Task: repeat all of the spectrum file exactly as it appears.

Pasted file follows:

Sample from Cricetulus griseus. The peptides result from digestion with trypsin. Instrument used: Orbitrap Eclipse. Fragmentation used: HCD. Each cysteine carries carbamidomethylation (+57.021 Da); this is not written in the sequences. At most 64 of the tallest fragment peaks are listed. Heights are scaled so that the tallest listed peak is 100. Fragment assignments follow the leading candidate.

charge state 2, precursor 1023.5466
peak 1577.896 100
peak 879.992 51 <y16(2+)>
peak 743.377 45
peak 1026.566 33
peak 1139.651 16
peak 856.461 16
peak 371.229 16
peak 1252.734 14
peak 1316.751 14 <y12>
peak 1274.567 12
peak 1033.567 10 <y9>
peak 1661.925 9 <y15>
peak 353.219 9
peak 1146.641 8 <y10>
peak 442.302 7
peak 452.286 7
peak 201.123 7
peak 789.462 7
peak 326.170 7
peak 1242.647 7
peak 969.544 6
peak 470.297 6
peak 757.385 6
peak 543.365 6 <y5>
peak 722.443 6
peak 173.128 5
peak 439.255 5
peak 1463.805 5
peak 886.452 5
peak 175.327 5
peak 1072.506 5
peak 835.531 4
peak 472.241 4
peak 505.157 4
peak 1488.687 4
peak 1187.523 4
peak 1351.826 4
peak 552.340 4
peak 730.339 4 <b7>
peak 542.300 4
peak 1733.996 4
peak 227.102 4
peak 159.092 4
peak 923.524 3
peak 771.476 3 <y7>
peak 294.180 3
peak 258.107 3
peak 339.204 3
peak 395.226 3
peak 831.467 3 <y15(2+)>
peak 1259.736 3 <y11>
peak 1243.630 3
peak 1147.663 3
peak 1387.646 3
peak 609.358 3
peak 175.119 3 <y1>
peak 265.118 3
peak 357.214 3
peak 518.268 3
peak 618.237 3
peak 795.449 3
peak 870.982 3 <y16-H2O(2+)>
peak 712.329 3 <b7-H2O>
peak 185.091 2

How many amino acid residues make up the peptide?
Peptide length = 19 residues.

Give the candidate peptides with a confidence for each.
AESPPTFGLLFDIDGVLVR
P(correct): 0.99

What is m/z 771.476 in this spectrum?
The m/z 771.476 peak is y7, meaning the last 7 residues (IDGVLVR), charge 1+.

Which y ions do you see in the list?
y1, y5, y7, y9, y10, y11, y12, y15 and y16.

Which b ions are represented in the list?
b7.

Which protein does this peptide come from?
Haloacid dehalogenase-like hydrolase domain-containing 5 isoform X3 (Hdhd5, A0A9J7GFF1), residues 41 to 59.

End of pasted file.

Sample from Cricetulus griseus. The peptides result from digestion with trypsin. Instrument used: Orbitrap Eclipse. Fragmentation used: HCD. Each cysteine carries carbamidomethylation (+57.021 Da); this is not written in the sequences. At most 64 of the tallest fragment peaks are listed. Heights are scaled so that the tallest listed peak is 100. Fragment assignments follow the leading candidate.

charge state 2, precursor 1023.5466
peak 1577.896 100
peak 879.992 51 <y16(2+)>
peak 743.377 45
peak 1026.566 33
peak 1139.651 16
peak 856.461 16
peak 371.229 16
peak 1252.734 14
peak 1316.751 14 <y12>
peak 1274.567 12
peak 1033.567 10 <y9>
peak 1661.925 9 <y15>
peak 353.219 9
peak 1146.641 8 <y10>
peak 442.302 7
peak 452.286 7
peak 201.123 7
peak 789.462 7
peak 326.170 7
peak 1242.647 7
peak 969.544 6
peak 470.297 6
peak 757.385 6
peak 543.365 6 <y5>
peak 722.443 6
peak 173.128 5
peak 439.255 5
peak 1463.805 5
peak 886.452 5
peak 175.327 5
peak 1072.506 5
peak 835.531 4
peak 472.241 4
peak 505.157 4
peak 1488.687 4
peak 1187.523 4
peak 1351.826 4
peak 552.340 4
peak 730.339 4 <b7>
peak 542.300 4
peak 1733.996 4
peak 227.102 4
peak 159.092 4
peak 923.524 3
peak 771.476 3 <y7>
peak 294.180 3
peak 258.107 3
peak 339.204 3
peak 395.226 3
peak 831.467 3 <y15(2+)>
peak 1259.736 3 <y11>
peak 1243.630 3
peak 1147.663 3
peak 1387.646 3
peak 609.358 3
peak 175.119 3 <y1>
peak 265.118 3
peak 357.214 3
peak 518.268 3
peak 618.237 3
peak 795.449 3
peak 870.982 3 <y16-H2O(2+)>
peak 712.329 3 <b7-H2O>
peak 185.091 2

How many amino acid residues make up the peptide?
Peptide length = 19 residues.

Give the candidate peptides with a confidence for each.
AESPPTFGLLFDIDGVLVR
P(correct): 0.99

What is m/z 771.476 in this spectrum?
The m/z 771.476 peak is y7, meaning the last 7 residues (IDGVLVR), charge 1+.

Which y ions do you see in the list?
y1, y5, y7, y9, y10, y11, y12, y15 and y16.

Which b ions are represented in the list?
b7.

Which protein does this peptide come from?
Haloacid dehalogenase-like hydrolase domain-containing 5 isoform X3 (Hdhd5, A0A9J7GFF1), residues 41 to 59.